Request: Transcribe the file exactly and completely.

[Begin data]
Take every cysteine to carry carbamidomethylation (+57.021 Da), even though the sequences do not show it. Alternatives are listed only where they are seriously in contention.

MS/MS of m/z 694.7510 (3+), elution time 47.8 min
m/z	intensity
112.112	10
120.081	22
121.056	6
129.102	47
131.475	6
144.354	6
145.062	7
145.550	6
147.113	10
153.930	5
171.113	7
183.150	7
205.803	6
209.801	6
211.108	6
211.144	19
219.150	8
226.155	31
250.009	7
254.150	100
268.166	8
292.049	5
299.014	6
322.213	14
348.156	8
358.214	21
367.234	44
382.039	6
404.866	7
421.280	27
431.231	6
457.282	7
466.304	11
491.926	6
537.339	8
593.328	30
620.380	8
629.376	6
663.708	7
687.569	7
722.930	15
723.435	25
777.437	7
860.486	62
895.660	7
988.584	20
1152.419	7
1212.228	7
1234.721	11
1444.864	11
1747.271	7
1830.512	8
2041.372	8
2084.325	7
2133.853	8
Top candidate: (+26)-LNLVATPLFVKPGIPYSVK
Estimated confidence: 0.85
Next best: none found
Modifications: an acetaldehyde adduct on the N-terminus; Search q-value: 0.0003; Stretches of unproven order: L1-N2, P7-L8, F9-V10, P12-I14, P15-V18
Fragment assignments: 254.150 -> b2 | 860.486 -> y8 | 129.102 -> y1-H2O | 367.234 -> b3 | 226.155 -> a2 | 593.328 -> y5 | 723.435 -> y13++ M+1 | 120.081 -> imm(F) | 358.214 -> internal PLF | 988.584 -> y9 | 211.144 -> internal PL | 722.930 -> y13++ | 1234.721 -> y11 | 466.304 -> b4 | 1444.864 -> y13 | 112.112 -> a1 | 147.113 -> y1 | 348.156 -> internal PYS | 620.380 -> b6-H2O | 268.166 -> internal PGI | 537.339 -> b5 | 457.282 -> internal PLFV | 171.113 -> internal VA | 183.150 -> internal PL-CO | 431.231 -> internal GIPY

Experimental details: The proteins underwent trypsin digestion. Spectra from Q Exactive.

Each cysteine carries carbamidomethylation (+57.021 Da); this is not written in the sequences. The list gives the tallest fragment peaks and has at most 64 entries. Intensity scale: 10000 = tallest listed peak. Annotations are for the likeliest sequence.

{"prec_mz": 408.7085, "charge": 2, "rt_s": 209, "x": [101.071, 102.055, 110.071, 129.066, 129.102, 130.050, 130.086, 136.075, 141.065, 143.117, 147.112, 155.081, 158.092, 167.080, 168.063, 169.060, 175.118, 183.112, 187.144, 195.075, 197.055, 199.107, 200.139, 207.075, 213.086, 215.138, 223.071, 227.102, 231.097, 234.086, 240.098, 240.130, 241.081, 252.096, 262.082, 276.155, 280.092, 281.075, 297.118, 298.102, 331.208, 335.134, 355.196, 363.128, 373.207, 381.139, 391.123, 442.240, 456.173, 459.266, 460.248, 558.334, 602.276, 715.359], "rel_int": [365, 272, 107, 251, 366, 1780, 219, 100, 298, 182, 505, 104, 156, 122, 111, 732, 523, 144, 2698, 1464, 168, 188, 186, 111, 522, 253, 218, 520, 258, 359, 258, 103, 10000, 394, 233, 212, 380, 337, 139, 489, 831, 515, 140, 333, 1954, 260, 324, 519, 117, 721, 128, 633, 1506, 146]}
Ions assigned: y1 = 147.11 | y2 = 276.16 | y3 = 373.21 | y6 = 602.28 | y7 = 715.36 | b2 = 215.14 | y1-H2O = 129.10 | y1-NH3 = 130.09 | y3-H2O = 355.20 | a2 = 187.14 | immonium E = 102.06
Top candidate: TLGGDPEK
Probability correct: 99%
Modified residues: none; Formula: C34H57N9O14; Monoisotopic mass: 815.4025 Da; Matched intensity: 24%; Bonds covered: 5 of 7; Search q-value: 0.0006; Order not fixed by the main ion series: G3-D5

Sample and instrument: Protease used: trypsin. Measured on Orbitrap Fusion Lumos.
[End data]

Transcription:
Take every cysteine to carry carbamidomethylation (+57.021 Da), even though the sequences do not show it. Alternatives are listed only where they are seriously in contention.

MS/MS of m/z 694.7510 (3+), elution time 47.8 min
m/z	intensity
112.112	10
120.081	22
121.056	6
129.102	47
131.475	6
144.354	6
145.062	7
145.550	6
147.113	10
153.930	5
171.113	7
183.150	7
205.803	6
209.801	6
211.108	6
211.144	19
219.150	8
226.155	31
250.009	7
254.150	100
268.166	8
292.049	5
299.014	6
322.213	14
348.156	8
358.214	21
367.234	44
382.039	6
404.866	7
421.280	27
431.231	6
457.282	7
466.304	11
491.926	6
537.339	8
593.328	30
620.380	8
629.376	6
663.708	7
687.569	7
722.930	15
723.435	25
777.437	7
860.486	62
895.660	7
988.584	20
1152.419	7
1212.228	7
1234.721	11
1444.864	11
1747.271	7
1830.512	8
2041.372	8
2084.325	7
2133.853	8
Top candidate: (+26)-LNLVATPLFVKPGIPYSVK
Estimated confidence: 0.85
Next best: none found
Modifications: an acetaldehyde adduct on the N-terminus; Search q-value: 0.0003; Stretches of unproven order: L1-N2, P7-L8, F9-V10, P12-I14, P15-V18
Fragment assignments: 254.150 -> b2 | 860.486 -> y8 | 129.102 -> y1-H2O | 367.234 -> b3 | 226.155 -> a2 | 593.328 -> y5 | 723.435 -> y13++ M+1 | 120.081 -> imm(F) | 358.214 -> internal PLF | 988.584 -> y9 | 211.144 -> internal PL | 722.930 -> y13++ | 1234.721 -> y11 | 466.304 -> b4 | 1444.864 -> y13 | 112.112 -> a1 | 147.113 -> y1 | 348.156 -> internal PYS | 620.380 -> b6-H2O | 268.166 -> internal PGI | 537.339 -> b5 | 457.282 -> internal PLFV | 171.113 -> internal VA | 183.150 -> internal PL-CO | 431.231 -> internal GIPY

Experimental details: The proteins underwent trypsin digestion. Spectra from Q Exactive.

Each cysteine carries carbamidomethylation (+57.021 Da); this is not written in the sequences. The list gives the tallest fragment peaks and has at most 64 entries. Intensity scale: 10000 = tallest listed peak. Annotations are for the likeliest sequence.

{"prec_mz": 408.7085, "charge": 2, "rt_s": 209, "x": [101.071, 102.055, 110.071, 129.066, 129.102, 130.050, 130.086, 136.075, 141.065, 143.117, 147.112, 155.081, 158.092, 167.080, 168.063, 169.060, 175.118, 183.112, 187.144, 195.075, 197.055, 199.107, 200.139, 207.075, 213.086, 215.138, 223.071, 227.102, 231.097, 234.086, 240.098, 240.130, 241.081, 252.096, 262.082, 276.155, 280.092, 281.075, 297.118, 298.102, 331.208, 335.134, 355.196, 363.128, 373.207, 381.139, 391.123, 442.240, 456.173, 459.266, 460.248, 558.334, 602.276, 715.359], "rel_int": [365, 272, 107, 251, 366, 1780, 219, 100, 298, 182, 505, 104, 156, 122, 111, 732, 523, 144, 2698, 1464, 168, 188, 186, 111, 522, 253, 218, 520, 258, 359, 258, 103, 10000, 394, 233, 212, 380, 337, 139, 489, 831, 515, 140, 333, 1954, 260, 324, 519, 117, 721, 128, 633, 1506, 146]}
Ions assigned: y1 = 147.11 | y2 = 276.16 | y3 = 373.21 | y6 = 602.28 | y7 = 715.36 | b2 = 215.14 | y1-H2O = 129.10 | y1-NH3 = 130.09 | y3-H2O = 355.20 | a2 = 187.14 | immonium E = 102.06
Top candidate: TLGGDPEK
Probability correct: 99%
Modified residues: none; Formula: C34H57N9O14; Monoisotopic mass: 815.4025 Da; Matched intensity: 24%; Bonds covered: 5 of 7; Search q-value: 0.0006; Order not fixed by the main ion series: G3-D5

Sample and instrument: Protease used: trypsin. Measured on Orbitrap Fusion Lumos.